New treatment strategy exploits acquired vulnerability in drug-resistant melanoma
Cancer cells that develop resistance to drugs pay a price for this by simultaneously developing a new vulnerability. If this acquired vulnerability can be identified, it may be exploited clinically. A team of cancer researchers, led by Rene Bernards of the Netherlands Cancer Institute and Oncode Institute, have now exposed this acquired vulnerability in melanoma that has developed resistance to a targeted therapy with BRAF inhibitors. The team then developed a new therapeutic strategy to selectively kill the drug-resistant cancer cells.
Professor Bernards says, “Drug resistance seems inevitable because tumours are constantly adapting. For over 40 years, we have been devising ways to prevent drug resistance in cancer. Now, I think, let’s just accept that this is the way it is, and go and see if we can find the new vulnerability associated with resistance. Then we can exploit this sensitivity clinically and keep the cancer under control for a longer time.”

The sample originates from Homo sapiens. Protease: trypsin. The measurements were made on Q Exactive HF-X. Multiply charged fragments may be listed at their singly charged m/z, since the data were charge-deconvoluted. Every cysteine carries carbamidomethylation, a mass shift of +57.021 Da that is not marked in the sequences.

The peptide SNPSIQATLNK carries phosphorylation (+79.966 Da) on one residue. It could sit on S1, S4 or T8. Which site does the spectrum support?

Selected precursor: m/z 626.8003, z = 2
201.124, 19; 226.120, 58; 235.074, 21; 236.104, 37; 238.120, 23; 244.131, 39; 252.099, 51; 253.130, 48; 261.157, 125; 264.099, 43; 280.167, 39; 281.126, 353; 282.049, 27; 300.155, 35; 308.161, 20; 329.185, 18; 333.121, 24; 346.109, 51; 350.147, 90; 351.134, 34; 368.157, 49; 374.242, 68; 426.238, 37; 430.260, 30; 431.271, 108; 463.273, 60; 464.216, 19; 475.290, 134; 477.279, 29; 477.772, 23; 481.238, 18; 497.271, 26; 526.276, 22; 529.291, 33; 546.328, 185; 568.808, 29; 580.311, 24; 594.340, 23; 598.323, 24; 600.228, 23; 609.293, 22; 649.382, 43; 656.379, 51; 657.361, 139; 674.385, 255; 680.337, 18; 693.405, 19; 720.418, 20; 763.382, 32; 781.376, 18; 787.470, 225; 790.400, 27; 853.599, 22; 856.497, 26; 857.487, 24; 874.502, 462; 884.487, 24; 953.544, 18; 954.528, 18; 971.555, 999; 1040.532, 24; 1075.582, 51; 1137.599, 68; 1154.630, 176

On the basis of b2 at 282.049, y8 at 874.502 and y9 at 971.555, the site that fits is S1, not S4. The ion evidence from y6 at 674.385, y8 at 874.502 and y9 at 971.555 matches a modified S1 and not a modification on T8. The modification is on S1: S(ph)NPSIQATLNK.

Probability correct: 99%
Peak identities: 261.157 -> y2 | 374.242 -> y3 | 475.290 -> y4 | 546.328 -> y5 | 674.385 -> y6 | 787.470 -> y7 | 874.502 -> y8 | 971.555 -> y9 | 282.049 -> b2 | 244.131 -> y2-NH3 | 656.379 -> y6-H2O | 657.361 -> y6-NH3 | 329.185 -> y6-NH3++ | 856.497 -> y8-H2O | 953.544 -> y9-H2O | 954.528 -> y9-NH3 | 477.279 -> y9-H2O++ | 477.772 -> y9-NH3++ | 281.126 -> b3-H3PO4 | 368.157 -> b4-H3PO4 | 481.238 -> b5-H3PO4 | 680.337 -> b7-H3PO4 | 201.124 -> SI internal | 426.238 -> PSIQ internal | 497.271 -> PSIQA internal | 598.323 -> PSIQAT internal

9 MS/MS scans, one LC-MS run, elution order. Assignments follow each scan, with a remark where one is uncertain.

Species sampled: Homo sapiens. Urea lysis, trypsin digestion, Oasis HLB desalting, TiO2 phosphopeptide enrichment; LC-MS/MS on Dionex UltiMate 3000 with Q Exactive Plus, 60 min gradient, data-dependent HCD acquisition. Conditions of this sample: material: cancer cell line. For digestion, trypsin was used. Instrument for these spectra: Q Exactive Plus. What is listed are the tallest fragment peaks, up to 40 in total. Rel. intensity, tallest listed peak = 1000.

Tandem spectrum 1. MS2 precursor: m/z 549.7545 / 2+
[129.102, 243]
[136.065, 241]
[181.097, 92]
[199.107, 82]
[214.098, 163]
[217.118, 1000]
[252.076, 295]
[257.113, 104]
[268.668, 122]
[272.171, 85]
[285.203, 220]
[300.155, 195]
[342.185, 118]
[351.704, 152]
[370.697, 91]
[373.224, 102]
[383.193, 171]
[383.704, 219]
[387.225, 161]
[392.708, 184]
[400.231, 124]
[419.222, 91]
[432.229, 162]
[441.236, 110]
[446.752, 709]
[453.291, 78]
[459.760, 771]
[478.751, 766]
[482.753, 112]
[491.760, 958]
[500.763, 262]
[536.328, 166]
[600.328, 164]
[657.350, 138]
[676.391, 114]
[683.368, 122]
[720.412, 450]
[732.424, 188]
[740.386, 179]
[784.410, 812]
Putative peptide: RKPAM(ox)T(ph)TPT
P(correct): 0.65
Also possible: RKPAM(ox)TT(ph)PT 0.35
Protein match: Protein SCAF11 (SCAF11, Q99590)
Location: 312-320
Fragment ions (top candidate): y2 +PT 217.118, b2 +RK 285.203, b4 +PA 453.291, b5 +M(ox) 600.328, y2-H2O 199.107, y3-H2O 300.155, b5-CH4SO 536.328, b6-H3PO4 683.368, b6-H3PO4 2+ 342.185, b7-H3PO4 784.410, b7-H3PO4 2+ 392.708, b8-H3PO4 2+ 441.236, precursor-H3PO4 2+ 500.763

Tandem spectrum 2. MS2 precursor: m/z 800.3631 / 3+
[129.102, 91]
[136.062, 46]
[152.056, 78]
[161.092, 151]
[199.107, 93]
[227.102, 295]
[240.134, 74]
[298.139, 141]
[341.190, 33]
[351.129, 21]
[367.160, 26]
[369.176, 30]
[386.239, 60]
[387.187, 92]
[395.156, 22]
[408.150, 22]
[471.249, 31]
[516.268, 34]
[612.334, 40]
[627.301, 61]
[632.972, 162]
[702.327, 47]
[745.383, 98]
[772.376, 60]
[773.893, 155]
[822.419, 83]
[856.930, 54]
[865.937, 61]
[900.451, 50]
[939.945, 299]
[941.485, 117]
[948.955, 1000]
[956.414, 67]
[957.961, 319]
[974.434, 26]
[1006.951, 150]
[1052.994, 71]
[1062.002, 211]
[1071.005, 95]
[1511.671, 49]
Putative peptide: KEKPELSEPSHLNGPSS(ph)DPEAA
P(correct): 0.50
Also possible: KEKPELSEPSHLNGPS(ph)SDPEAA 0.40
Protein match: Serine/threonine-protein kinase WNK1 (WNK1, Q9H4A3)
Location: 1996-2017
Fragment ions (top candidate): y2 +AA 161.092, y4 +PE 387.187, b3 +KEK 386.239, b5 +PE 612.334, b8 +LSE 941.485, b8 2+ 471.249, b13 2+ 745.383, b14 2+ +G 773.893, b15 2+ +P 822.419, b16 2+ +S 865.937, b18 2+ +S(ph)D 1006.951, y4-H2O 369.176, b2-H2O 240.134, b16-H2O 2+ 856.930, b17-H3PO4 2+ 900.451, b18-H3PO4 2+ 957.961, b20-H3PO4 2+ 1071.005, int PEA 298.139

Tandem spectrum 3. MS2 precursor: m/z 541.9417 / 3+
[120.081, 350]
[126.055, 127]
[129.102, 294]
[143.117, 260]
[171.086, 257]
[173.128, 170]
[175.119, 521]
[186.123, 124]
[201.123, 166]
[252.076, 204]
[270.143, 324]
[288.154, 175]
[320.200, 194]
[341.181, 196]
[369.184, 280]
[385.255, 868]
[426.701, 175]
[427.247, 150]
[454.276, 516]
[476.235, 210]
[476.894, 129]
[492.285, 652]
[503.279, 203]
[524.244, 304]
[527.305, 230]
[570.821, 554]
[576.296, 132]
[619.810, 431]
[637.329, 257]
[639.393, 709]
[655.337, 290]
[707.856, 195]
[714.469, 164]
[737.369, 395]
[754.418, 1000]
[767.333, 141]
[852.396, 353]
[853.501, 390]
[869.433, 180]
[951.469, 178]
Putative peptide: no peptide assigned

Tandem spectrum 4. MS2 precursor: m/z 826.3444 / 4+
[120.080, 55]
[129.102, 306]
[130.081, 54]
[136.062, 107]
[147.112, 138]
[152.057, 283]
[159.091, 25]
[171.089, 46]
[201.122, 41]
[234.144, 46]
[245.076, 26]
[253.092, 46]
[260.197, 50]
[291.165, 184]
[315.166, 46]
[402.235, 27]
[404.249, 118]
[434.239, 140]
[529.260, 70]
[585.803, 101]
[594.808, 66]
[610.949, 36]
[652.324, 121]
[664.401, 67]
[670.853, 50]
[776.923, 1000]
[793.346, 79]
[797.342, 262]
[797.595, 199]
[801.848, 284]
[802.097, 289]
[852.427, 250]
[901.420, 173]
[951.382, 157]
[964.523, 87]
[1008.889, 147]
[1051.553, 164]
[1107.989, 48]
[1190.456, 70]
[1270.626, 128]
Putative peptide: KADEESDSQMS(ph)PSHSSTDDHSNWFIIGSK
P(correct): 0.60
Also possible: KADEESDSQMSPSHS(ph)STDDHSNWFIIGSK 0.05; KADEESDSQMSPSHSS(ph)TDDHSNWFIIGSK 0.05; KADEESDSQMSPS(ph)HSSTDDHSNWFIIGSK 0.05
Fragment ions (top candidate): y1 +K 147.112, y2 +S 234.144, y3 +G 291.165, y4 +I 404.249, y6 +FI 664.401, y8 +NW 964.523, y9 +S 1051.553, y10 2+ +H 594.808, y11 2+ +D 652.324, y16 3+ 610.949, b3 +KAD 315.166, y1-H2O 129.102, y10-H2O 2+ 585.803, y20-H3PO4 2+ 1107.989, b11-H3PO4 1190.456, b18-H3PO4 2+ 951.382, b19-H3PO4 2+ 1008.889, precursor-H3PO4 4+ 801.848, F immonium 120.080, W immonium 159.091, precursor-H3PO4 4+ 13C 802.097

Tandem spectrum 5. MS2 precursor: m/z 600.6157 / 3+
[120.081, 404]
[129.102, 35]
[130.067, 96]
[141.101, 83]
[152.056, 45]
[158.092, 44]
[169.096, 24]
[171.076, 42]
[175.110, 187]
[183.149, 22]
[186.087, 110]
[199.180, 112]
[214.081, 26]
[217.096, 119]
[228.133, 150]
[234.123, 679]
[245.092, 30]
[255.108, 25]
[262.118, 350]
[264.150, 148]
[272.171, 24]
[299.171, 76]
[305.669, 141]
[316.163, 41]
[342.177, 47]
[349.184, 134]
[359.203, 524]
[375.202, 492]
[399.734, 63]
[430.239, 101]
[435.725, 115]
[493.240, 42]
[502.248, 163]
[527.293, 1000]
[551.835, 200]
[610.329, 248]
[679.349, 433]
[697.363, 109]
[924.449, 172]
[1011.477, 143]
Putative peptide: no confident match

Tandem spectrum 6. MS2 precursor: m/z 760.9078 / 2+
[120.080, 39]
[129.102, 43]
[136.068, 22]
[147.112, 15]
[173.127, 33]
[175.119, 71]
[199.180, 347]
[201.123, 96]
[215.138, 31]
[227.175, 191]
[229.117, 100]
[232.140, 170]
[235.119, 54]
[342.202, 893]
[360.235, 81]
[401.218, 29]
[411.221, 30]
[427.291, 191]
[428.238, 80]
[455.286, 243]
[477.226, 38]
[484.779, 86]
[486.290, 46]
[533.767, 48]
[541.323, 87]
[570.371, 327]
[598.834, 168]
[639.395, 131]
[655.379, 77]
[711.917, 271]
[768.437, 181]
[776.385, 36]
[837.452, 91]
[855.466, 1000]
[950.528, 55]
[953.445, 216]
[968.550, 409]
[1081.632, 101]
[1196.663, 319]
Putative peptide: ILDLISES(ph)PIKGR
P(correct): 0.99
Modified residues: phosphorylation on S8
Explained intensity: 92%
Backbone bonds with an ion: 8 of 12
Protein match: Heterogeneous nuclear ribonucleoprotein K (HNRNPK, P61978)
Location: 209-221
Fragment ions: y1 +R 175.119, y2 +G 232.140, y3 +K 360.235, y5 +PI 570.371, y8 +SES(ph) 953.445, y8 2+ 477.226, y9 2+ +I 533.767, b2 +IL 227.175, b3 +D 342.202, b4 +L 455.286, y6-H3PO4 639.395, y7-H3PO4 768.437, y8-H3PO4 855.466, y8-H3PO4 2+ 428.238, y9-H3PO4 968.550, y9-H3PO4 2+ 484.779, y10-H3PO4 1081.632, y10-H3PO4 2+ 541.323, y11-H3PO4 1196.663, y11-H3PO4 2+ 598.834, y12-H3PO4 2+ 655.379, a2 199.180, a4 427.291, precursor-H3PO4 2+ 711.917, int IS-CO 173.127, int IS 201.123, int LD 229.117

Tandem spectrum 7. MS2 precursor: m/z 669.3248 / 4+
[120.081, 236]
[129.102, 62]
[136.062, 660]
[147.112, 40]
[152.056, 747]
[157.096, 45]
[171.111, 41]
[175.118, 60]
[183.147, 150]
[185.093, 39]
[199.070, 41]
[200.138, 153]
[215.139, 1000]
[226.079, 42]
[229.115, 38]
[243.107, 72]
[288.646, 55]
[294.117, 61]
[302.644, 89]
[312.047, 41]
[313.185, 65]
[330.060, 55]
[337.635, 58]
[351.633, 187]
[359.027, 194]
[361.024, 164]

Bernards and his team were able to expose this new vulnerability in melanoma that has developed resistance to treatment with a BRAF inhibitor—a targeted therapy that blocks a signalling pathway in the cancer cell through which it gets the message to keep on dividing. This is due to a mutation in the BRAF gene, which plays an important role in cell division in healthy cells. More than half of all melanoma patients have a mutation in this BRAF gene. For these people, the BRAF inhibitor does its job and tumour growth stops. But within a few months, the tumour cell adapts, the original signaling pathway becomes active again, and even hyperactive, and it starts growing again.
The key question is what price melanoma pays for resistance. In the lab, the researchers made melanoma cells resistant to the BRAF inhibitor and saw that the hyperactive resistant melanoma cells produced large amounts of reactive oxygen species. Cancer cells that were still sensitive to the drug did not do this.
Reactive oxygen species are a double-edged sword in both healthy cells and in cancer cells. They play an important role in transmitting signals in the cell, but if their concentration becomes too high, they cause DNA damage and the cell may stop dividing. Also, in the Bernards experiment, the abundance of free radicals caused the resistant melanoma cells to stop dividing. However: they did not die.
Bernards says, “Then we thought, suppose we can give those hyperactive resistant tumour cells the last push toward cell death by allowing them to produce even more free radicals.” In the lab, this worked perfectly by exposing the cells to a substance that stimulates the production of free oxygen radicals. Only the resistant tumour cells died; tumour cells that were still sensitive to the original drug remained alive.